Category Archives: genetic code

Cytosine Deamination and Evolution

It has been argued that no engineer would have used cytosine as part of the genetic material because of its predisposition for deamination. But it’s exactly this predisposition that might cause an engineer of evolution to include it.

Life itself appears to have been designed to minimize errors. The universal nature of the proof-reading/repair machinery, the optimized genetic code, and the G/C:A/T parity code all converge on this point. Yet despite this design logic, there is the interesting fact that cytosine is especially prone to deamination, where the removal of its exocyclic amino group converts it into uracil (a base normally found in RNA). Uracil does not exist in DNA, thus it can be effectively detected and removed by repair enzymes. However, if not detected and repaired, it can base pair with adenine, meaning that it would specify adenine during DNA replication. In a subsequent round of replication, the adenine in turn would specify thymine. The bottom line is that spontaneous deamination of cytosine can lead to a base substitution known as a transition, where C is replaced by T (and G is replaced by A on the other strand of DNA). We might expect such mutations to be quite common, as the rate constant for cytosine deamination at 37 degree C in single stranded DNA translates into a half-life for any specific cytosine of about 200 years. In fact, such high rates of deamination led researchers Poole et. al to complain of “confounded cytosine!” [1]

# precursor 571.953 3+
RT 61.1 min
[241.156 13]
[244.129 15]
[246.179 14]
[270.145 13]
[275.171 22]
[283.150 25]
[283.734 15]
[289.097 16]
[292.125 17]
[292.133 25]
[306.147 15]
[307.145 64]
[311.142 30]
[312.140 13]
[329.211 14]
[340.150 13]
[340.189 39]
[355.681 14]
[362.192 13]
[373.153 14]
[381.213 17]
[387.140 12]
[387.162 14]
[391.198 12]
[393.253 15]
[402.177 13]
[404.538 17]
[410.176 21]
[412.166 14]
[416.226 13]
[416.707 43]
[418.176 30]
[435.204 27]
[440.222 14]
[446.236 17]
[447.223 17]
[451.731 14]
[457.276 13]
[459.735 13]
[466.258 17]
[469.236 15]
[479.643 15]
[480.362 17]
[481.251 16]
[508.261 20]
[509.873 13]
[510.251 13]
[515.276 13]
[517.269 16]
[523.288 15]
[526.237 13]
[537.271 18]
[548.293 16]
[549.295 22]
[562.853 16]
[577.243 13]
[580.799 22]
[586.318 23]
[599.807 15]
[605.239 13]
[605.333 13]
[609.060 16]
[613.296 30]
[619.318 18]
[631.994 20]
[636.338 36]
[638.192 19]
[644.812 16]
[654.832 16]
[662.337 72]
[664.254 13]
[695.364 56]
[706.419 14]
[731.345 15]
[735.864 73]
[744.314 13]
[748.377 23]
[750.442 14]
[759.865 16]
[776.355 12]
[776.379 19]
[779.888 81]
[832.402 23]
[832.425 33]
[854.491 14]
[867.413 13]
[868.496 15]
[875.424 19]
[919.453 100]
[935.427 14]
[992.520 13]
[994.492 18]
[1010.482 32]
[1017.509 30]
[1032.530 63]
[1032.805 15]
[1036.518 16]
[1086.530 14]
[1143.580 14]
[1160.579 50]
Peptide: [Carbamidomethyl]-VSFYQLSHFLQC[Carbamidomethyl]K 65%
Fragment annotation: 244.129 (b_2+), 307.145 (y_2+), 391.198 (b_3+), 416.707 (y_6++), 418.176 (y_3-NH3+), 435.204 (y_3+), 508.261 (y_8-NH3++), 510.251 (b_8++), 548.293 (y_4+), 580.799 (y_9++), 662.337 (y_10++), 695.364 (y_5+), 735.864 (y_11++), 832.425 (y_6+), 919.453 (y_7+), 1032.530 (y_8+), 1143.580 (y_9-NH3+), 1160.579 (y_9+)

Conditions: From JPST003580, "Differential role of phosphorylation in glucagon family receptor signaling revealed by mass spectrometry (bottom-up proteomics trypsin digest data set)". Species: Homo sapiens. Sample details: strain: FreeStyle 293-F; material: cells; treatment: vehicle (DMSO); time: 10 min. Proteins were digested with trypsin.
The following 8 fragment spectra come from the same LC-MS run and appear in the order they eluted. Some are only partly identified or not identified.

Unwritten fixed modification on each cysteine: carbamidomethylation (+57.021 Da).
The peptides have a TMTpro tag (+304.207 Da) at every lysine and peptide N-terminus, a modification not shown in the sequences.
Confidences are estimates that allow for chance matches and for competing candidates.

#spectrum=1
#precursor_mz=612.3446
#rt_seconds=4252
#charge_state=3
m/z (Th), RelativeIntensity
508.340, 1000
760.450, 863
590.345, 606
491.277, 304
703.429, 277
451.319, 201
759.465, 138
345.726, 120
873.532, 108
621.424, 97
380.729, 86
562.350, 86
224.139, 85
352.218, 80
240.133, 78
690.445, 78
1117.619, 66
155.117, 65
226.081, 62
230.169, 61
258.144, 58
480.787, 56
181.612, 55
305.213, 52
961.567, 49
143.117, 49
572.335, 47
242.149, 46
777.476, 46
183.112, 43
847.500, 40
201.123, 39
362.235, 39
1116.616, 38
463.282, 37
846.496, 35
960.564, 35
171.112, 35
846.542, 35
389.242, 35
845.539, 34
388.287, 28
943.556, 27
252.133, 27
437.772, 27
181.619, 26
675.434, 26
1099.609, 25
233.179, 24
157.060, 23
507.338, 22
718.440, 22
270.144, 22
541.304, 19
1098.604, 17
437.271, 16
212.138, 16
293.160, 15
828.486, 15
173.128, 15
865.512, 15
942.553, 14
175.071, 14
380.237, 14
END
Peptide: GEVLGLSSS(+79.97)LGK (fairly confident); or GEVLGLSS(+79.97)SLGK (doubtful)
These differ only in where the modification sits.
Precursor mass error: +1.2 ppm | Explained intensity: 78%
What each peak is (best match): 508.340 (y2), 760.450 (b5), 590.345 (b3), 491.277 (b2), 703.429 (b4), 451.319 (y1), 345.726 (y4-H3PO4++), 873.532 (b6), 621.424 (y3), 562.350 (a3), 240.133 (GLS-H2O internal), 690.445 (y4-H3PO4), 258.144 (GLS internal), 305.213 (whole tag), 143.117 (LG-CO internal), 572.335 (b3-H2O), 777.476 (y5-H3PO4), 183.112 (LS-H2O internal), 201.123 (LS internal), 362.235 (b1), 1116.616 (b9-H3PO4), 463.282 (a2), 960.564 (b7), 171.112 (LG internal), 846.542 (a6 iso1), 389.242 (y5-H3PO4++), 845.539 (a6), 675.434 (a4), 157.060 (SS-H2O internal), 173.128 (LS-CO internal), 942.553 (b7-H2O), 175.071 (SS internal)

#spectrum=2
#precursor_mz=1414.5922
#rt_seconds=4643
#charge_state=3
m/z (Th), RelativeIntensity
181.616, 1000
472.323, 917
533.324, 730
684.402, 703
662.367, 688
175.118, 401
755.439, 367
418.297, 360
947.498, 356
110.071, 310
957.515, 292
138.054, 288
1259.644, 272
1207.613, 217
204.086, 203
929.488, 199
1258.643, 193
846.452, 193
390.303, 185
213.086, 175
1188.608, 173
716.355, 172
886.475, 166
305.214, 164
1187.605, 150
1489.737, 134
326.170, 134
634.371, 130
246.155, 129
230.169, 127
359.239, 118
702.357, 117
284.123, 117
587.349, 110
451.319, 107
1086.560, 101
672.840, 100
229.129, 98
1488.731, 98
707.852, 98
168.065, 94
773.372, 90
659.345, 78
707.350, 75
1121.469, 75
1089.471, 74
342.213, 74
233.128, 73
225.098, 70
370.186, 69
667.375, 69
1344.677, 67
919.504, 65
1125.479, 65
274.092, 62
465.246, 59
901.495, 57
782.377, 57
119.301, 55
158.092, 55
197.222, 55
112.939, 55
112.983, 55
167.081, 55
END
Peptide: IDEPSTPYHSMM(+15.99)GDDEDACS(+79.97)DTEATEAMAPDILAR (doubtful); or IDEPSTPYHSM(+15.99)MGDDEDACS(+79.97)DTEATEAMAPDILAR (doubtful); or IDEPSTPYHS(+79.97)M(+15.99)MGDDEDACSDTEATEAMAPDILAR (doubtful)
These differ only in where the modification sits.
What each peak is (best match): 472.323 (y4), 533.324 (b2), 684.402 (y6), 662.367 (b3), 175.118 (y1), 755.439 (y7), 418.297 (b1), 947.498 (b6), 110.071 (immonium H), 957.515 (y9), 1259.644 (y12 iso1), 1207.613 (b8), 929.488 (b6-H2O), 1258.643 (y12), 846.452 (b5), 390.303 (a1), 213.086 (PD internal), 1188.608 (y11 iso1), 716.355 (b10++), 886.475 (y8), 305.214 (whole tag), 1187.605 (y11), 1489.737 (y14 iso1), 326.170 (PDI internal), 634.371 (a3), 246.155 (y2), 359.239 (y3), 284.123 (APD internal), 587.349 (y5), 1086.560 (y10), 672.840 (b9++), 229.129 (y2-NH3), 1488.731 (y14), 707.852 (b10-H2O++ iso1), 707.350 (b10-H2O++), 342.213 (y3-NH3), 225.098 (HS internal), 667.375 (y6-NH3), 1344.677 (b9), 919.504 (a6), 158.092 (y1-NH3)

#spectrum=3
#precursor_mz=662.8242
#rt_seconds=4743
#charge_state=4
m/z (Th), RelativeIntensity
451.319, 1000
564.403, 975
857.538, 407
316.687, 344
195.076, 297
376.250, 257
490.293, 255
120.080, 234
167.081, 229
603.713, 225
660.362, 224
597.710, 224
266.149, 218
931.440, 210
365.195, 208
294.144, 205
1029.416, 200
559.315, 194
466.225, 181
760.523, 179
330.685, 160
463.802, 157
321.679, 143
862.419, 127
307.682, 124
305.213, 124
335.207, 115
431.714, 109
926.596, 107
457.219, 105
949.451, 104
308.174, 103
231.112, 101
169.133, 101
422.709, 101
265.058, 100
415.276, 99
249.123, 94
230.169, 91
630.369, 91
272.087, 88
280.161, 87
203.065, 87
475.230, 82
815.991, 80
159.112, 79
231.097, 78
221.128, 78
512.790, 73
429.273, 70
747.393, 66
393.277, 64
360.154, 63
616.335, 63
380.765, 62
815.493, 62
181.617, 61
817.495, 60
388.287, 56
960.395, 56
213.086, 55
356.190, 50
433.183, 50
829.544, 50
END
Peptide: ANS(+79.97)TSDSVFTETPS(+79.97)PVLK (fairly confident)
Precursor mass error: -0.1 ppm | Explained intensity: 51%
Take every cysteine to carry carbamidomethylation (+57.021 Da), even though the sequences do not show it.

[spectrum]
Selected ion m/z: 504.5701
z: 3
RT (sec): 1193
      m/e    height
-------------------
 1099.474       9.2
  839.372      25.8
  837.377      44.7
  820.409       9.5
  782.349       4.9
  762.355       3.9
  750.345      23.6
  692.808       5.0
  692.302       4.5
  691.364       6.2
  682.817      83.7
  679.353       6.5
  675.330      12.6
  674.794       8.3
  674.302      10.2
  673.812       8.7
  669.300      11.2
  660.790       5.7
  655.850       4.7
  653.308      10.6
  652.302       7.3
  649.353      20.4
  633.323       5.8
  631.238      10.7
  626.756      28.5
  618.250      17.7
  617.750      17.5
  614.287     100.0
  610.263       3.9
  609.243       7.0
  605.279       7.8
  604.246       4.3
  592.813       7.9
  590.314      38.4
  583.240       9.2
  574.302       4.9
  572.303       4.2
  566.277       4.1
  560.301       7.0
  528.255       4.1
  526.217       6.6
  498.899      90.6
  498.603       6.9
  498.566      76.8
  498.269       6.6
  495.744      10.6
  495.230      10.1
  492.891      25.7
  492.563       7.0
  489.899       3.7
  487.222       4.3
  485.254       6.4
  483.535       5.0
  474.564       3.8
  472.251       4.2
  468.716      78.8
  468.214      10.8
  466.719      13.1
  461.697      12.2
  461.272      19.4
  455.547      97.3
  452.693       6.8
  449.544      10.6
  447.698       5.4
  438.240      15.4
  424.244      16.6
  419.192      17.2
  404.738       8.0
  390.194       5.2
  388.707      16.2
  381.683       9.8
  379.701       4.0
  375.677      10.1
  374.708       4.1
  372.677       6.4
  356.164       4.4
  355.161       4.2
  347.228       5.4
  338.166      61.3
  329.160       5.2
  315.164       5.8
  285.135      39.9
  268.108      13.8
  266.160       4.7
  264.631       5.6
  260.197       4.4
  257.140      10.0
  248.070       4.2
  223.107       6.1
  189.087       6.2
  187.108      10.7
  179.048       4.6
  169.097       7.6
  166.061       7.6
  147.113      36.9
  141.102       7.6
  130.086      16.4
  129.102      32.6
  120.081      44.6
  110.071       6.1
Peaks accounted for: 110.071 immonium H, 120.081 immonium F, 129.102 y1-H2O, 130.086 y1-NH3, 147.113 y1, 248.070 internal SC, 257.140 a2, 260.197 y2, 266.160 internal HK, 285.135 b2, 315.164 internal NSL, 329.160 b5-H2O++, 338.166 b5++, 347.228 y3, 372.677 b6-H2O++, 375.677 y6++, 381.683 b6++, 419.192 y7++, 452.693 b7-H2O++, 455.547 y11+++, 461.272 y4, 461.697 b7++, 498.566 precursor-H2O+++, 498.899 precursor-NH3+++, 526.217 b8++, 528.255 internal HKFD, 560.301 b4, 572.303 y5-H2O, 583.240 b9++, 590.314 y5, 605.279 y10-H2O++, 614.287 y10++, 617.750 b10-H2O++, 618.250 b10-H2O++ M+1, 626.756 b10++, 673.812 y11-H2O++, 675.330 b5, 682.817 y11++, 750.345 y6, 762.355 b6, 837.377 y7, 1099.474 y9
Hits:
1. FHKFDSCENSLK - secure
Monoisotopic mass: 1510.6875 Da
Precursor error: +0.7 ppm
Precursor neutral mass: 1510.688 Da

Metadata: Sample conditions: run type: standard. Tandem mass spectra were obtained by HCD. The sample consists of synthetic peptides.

We would thus seem to have two contradictory lines of evidence. On one hand, there is the growing list of evidence to support the hypothesis that error correction was an important principle guiding the design of life. Yet the incorporation of cytosine works against such efforts, given its predisposition to spark a mutation. In fact, Poole et al. go so far as to argue, “Any engineer would have replaced cytosine, but evolution is a tinkerer not an engineer.” From a design perspective, how might these contrary dynamics be reconciled? That is, given the emphasis on error correction, why would an engineer include cytosine?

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More Matrix and SETI

Seth Shostak is the Senior Astronomer at the SETI Institute. We have seen that his description of SETI contains several points that converge with the approach that I take in The Design Matrix. Let me now make this even more clear with a posting by Steven Novella, who is a neurologist at Yale University School of Medicine.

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